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Concluding chapter of the Lalith de Mel autobiography achieving a main board place at Reckit and Colman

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Served on boards of 27 companies abroad and 11 in Sri Lanka

(Excerpted from the autobiography of Lalith de Mel)

Q: You have had a fascinating career. Tell me something about it?

A:“It was fascinating because I constantly moved to doing things that I had not done before. From an undergraduate to working in a petroleum company to working for a multinational, in personal care and pharmaceuticals, both of which were new to me. Then working in Portuguese in Brazil. Coping with being a managing director at 32. Then posted to working in England which was new experience. And finally, the daunting experience of working with the board of directors of a top 100 company in the UK.

If I reflect on how I survived successfully, I would say that it was by understanding the external emotional environment that affected me and then successfully responding and reacting to it. In other words, having good emotional intelligence.”

Q: What are your thoughts now when you look back in reflection?

A: “Reckitt & Colman was a job. You got fired if you did not perform and promoted if you did. What was achieved in profits, brandshare, acquisitions, etc. are not retained in the mind and have faded away. What remains in the mind are people. It was the people who made my job of earning a living a pleasant and happy experience. I still think warmly of those who helped me along on my corporate journey. They remain friends, and I shed a tear and say a prayer when one passes away. My great good fortune right through my journey is that I worked with very nice people. The exceptions were very, very few.”

Q: When you look back, how do you view your S ri Lankan experience after returning upon retirement from your roles in the UK?

: “I wanted to help both the State sector and the private sector by using my experience. I wanted to be a catalyst for change, where change was better for the organization. I worked for President Chandrika Bandaranaike Kumaratunga, and for six different ministers in various roles in the State sector. Without exception they were all polite and nice people who appreciated my work. The senior Government servants were equally nice people and appreciated my contribution. It was a good experience and I have absolutely no regrets.”

Q: What do you mean by nice people?

A: “There are two parts to being nice. Being friendly and being appreciative of what one did. If I perceive both, I say they are nice people.”

Q: What was your experience with the private sector?

A: “In the same catalyst mode, creating better governance invariably meant making change. That often affected people due to transferring authority and decision-making from the individual to the board or its committees, and creating accountability. This could be a difficult experience and was a pleasant experience only if one worked with nice people. I was on the Delmege Board, a private company for many years; they, JKH and First Capital and Serendib Hotels all had very nice people and embraced change in the best interests of the organization. They put the organization before self”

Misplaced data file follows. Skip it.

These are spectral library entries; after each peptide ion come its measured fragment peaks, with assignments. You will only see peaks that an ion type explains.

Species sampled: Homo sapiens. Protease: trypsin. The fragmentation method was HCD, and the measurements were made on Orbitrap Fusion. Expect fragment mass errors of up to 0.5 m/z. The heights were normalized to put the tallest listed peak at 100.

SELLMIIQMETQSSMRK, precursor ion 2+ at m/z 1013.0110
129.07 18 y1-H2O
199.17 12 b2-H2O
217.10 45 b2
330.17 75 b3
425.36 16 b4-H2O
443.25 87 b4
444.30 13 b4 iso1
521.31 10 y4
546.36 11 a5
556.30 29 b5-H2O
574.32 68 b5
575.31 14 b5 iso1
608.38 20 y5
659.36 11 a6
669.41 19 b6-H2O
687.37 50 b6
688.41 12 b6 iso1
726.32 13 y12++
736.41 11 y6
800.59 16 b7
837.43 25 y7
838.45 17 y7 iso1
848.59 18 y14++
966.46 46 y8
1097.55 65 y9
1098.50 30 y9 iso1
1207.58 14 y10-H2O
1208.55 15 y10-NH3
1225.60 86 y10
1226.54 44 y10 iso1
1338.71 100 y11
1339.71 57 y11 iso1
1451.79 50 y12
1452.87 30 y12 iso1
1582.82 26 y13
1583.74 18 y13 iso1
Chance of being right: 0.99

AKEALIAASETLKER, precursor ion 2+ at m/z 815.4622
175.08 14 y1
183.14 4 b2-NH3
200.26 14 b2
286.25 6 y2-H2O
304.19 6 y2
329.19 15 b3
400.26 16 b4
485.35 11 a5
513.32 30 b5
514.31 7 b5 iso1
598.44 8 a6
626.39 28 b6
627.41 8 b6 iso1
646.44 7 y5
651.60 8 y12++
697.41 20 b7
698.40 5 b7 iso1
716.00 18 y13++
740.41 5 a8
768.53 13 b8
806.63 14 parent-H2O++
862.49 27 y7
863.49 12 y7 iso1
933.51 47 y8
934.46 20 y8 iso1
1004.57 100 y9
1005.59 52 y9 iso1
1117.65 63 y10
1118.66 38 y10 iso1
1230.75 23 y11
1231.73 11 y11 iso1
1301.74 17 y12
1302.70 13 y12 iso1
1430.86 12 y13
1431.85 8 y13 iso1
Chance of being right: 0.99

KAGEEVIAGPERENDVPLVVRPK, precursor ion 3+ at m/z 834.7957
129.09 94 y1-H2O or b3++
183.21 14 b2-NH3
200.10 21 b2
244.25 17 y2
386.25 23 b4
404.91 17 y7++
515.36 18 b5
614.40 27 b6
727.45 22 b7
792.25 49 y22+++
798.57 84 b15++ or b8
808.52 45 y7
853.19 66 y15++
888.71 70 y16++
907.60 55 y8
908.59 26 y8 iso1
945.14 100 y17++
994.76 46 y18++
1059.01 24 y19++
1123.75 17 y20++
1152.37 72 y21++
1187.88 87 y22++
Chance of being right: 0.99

Q. You did not mention Hemas, where you were on the Board for a long time?

A: “It was at times difficult and at the end not a very pleasant experience.”

Retirement

Q: You have been on the boards of 27 companies abroad and 11 companies in Sri Lanka; do you find yourself feeling restless at times and wanting to rush back to work again?

: “I have not felt any need to resort to the prescription of a mistress, a dog who loves you unconditionally, and the spirits that give you euphoria.

I had neglected my family for years. Whilst working in the UK I was traveling incessantly. When I started the new innings in Sri Lanka, it was a month in Sri Lanka and a month in the UK. I have missed so many birthdays and anniversaries and missed the grandchildren’s special days at school. I am now doing all of that, spending quality time with my wife, and slowly collecting my brownie points and enjoying it immensely.

It is a busy life in a gentle way. I enjoy racing and owning a leg in a racehorse for many years was fun. I play golf both in Sri Lanka and the UK. I enjoy a nice bottle of wine in the UK with my daughter and son-in-law, a wine connoisseur. I drank Petrus on my birthday and Sassicaia on his.

In Sri Lanka I enjoy my elder sister Charmaine’s special Sunday lunches. My younger sister Assunta is married to Derek Wijeyaratne, the Chairman of Rockland, who is a connoisseur of good spirits, so we have some excellent evenings together. I also have exceptional company in some of my old school and university mates when I am in Sri Lanka.

My regret is that I did not retire much earlier. My only concern is whether, when the bell is rung and I get to the other side, they will have a golf course and the wines and spirits will be as good. I guess they will!”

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